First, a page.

And also, I understand your point. It can be exhasperating to see certain games’ coverage swell up like this, to the point that everyone seems they have something to say. I can understand the minuses – ie., high profile game causes controversy, everyone wants to get on the attention train – but I wouldn’t discard the positive side-effect, though: that, for some, it was a game that cause a genuine response and people felt the genuine need to talk about it. I spent some time wondering if I should make a blog post about it for that reason, for instance – there are way too many sites, blogs, forums and whatever drowned by the topic – but if it had not moved me in any way, I would have kept shut (besides, no one ever reads my blog, I can be as trendy or archaic as I want, lol).

  14. ouslorrd says:

    This post is 100500% bullshit. It is.

  15. Tim says:

    I’m with Kadayi. MW may have been a little far fetched, but it was still plausible.

    You know why I read Rock Paper Shotgun? Because of this kind of writing. I want games journalism to take an intelligent stance(or take any stance for that matter) on this kind of thing. Giving every big budget title a perfect 10 does not count as taking a stance by the way.

  16. Michael says:

    “That’s what sickens me. It’s that they had the balls to try to do this… and they blew it. They fucking blew it. Anyone else who tries it will be living in their diseased shadow.”

    Good. They’ll look at how polished IW’s productions are and they’ll look at how badly they choked on that level and they’ll realize that real, proper, human story telling that actually affects people is bloody hard. It’s hard enough in books – a well developed medium. It’s scarcely been achieved at all in computer games. Ever. So if you are going to have a crack at it, don’t push all your chips in on the first hand – wait until you’ve figured out what winning is and how to do it, first.

  17. Miggs says:

    If you want pointless killing go play Postal 2! Where you can burn people alive and then pee on them to wipe the fire out!

  18. Andrei Sebastian says:

    The post is’nt bullshit at all in fact. (@ ouslorrd)
    Haleluiah! Finally some words of wisdom. It turns out I can count on RPS after all. I think I’ve basically bashed the living hell out of CoD6 by now in every forum or comment thread, the sad part is that it’s not so much bashing as it is strongly argumented critique.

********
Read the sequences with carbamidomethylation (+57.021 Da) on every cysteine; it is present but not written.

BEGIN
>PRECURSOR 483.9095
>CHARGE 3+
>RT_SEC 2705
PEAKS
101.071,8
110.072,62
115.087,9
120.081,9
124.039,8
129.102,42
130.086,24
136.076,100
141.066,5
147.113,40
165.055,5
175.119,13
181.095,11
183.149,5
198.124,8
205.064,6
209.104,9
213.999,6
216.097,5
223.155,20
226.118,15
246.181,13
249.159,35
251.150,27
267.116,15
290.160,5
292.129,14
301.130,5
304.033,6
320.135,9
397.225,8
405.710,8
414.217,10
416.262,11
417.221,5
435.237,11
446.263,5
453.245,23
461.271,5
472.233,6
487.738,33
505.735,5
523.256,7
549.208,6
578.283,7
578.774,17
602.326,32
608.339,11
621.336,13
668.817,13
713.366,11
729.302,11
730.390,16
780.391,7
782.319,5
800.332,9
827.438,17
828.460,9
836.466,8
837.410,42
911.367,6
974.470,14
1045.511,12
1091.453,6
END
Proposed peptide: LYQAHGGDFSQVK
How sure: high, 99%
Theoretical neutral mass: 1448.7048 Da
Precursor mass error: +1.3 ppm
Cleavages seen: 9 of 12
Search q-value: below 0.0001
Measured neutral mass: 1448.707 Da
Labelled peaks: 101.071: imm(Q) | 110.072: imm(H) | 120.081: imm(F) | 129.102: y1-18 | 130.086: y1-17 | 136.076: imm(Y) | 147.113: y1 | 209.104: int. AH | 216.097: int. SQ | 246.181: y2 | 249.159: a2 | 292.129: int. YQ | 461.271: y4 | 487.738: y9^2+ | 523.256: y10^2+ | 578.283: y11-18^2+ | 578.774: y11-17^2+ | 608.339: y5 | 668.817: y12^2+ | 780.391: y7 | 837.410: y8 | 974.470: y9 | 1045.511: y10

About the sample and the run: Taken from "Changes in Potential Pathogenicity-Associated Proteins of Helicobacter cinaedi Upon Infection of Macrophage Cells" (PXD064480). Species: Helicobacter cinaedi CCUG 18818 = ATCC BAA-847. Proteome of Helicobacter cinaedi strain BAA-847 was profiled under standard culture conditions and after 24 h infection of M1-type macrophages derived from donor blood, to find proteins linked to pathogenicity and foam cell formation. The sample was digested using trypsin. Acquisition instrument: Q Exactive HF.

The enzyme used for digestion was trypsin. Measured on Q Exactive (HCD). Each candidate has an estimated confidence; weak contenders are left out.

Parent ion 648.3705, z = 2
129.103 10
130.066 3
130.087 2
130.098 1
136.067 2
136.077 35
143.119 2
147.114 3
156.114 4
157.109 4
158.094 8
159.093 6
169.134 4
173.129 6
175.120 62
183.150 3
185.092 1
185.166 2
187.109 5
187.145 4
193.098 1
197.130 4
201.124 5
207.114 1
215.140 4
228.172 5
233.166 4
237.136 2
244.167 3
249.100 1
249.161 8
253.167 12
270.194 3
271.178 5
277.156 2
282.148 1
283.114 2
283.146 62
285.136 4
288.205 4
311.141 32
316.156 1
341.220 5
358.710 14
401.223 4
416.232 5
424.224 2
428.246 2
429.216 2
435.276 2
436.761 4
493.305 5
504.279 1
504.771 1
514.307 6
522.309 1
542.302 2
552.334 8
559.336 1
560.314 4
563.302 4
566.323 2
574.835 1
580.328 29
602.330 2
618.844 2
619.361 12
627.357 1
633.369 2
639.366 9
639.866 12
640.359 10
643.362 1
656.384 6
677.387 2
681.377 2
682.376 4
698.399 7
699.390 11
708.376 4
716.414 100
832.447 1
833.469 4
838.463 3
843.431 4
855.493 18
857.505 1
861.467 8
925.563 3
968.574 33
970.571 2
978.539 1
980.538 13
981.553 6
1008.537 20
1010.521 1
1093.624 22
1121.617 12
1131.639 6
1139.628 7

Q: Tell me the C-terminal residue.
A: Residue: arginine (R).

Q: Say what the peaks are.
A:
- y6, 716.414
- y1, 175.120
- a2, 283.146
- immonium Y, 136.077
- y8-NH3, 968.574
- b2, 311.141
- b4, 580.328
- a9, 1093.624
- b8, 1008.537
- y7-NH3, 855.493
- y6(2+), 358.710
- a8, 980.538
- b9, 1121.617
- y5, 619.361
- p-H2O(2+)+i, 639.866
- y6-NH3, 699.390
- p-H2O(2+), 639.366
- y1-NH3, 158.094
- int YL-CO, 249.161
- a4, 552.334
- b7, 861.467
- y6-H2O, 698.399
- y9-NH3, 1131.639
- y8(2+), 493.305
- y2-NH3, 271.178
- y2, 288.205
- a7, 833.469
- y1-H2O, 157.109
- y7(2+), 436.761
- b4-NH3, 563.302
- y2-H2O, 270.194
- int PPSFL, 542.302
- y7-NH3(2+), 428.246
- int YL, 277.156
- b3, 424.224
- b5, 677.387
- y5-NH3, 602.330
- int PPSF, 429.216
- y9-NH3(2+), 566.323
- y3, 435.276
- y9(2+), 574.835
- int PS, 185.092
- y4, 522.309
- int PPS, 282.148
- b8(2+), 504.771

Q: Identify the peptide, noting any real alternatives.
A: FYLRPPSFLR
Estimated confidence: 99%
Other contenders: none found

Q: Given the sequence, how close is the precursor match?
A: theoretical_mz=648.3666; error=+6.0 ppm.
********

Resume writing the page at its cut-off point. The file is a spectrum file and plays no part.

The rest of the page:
The reason behind this attitude and the most saddening fact that I seemed to nurture on this topic is that no other main game site seems to realise the failure of this scene/level, even less seriousness of such a failure. Even Anthony Burch, which I’ve followed in videos or articles for some time, lost some of my respect in the MW2 Rant.

    The fact that it sold 4.7 millions units in 24 hours is quite aggravating, and therefore (still)renders it relevant for discussion. “DMcCool ” Said it best: An issue is the fact that from now on whenever the debate of “Mature Games” or maturity in games or controversity in games itself comes up, this will be the one example we all have to deal with. You can’t exactly ignore it, this was gamings chance to show everyone it’s grown up.

    P.S.
    Did you actually saw how “the writer” looked like, seriously? I don’t know about you, but here in Romania we make fun of people that dress like that(white shirt with top buttons unlocked, really?) and have an avatar with stupid sunglasses to hide ugly eyes, probably smells of cheap cologne too. The fact that they considered at one point aliens(the irony is that outbrakes, viruses and chemical warfare would have been far more verisimile than the final plot they chose if done properly) speaks tons about their… wisdom.

  19. Andrei Sebastian says:

    Kieron bravely tries to find excuses for the game in the second part of the article and comes up with some very interesting theories, I did’nt even try.
    As much as I would love to believe the aforementioned, it is more than obvious IW were nowhere near such a concept.

    What I think basically happened was they got let’s say “scared” by the hype themselves – tried everything possible to make it all shiny, explosive, (ridiculously and stupidly) fast paced but in the process forgot to add substance, context, build up and tension.

  20. MadMatty says:

    Get over it

  21. whitebrice says:

    “It’s nothing more than that moment of revulsion (or, for those sort of gamers, excitement)”